New Delhi, Sept 26 (UNI) Stating that the share of global exports of the world's least developed countries (LDCs) has increased only marginally from 0.5 per cent to 0.6 to 0.8 per cent in the last ten years, World Trade Organisation Chief Pascal Lamy has called for more aid to raise trade capacity of these nations.
In his address at a pledging conference for 'A New Enhanced Integrated Framework for Least Developed Countries' in Stockholm yesterday, he said new opportunities that he hoped will result from the Doha Development Agenda translation into trade realities for the LDCs.
In 1997, the world's then 49 poorest nations share of global exports was just half a per cent, according to WTO. Seventy per cent of this comprised of primary commodities, mainly minerals and tropical agricultural products.
Despite a decade of substantial economic growth in most developing and developed countries, the LDCs' export share has increased only marginally to 0.6 per cent, while their share in the world's imports is today estimated at 0.8 per cent, Lamy said.
Reviewing the progress of integrated framework launched by the international community in 1997 to help the world's poorest nations increase their trade share, Lamy said ten years later LDCs' limited capacity to broaden their export product base is due to still limited institutional capacity and poor infrastructure that continue to undermine their capacity to benefit fully from the project.
An earlier evaluation of the initiative done in 2003-04, according to Lamy, revealed three weaknesses that severely limited the effectiveness of this project.
He said it was found that trade-related reforms were not being adequately mainstreamed into the countries' development strategies.
Secondly, lack of coordination among donors sometimes resulted in conflicting and overlapping objectives. And finally, only limited funding was available for projects once a country's priorities had been identified.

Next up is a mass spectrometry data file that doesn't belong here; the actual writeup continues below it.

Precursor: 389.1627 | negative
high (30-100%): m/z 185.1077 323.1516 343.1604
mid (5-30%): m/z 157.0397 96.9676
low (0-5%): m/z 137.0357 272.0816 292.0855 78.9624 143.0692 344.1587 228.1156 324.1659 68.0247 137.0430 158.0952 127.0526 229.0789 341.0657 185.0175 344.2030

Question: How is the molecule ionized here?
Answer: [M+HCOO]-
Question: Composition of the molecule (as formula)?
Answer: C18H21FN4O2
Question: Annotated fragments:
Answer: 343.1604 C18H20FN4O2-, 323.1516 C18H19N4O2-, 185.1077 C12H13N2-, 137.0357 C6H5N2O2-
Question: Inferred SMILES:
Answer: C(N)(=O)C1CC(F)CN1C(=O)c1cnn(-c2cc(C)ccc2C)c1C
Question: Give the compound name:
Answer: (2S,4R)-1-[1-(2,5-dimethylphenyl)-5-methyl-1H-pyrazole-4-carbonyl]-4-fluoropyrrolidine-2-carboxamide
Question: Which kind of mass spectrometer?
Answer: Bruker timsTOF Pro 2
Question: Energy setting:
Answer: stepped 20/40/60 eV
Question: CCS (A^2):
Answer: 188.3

After this review, WTO set up a task force in 2005 to address the weaknesses and enhance the effectiveness of the Integrated Framework.
Its recommendations, adopted in July 2006, form the core of what it now called Enhanced Integrated Framework.
The task force recommended increase, predictable and additional funding on a multi-year basis, strengthening institutional capacity, including mainstreaming trade into national development plans, by recipient countries and improving the project's decision-making and management structure.
But Lamy said predictable and additional funding over a multi-year basis on its own will not enhance its effectiveness unless governments in recepient countries are fully on board in identifying and formulating their priorities.
Such LDCs, he said, should also be committed to integrating trade into their development strategies, he added.
The WTO chief , at the same time, also called for involvement of the private sector in the process.
He said WTO is now setting up a small secretariat in Geneva which will be reporting to the Enhanced Integrated Framework Board on policy matters. It is also scouting for a manager to handle the trust fund set up under the Framework to help LDCs, he added.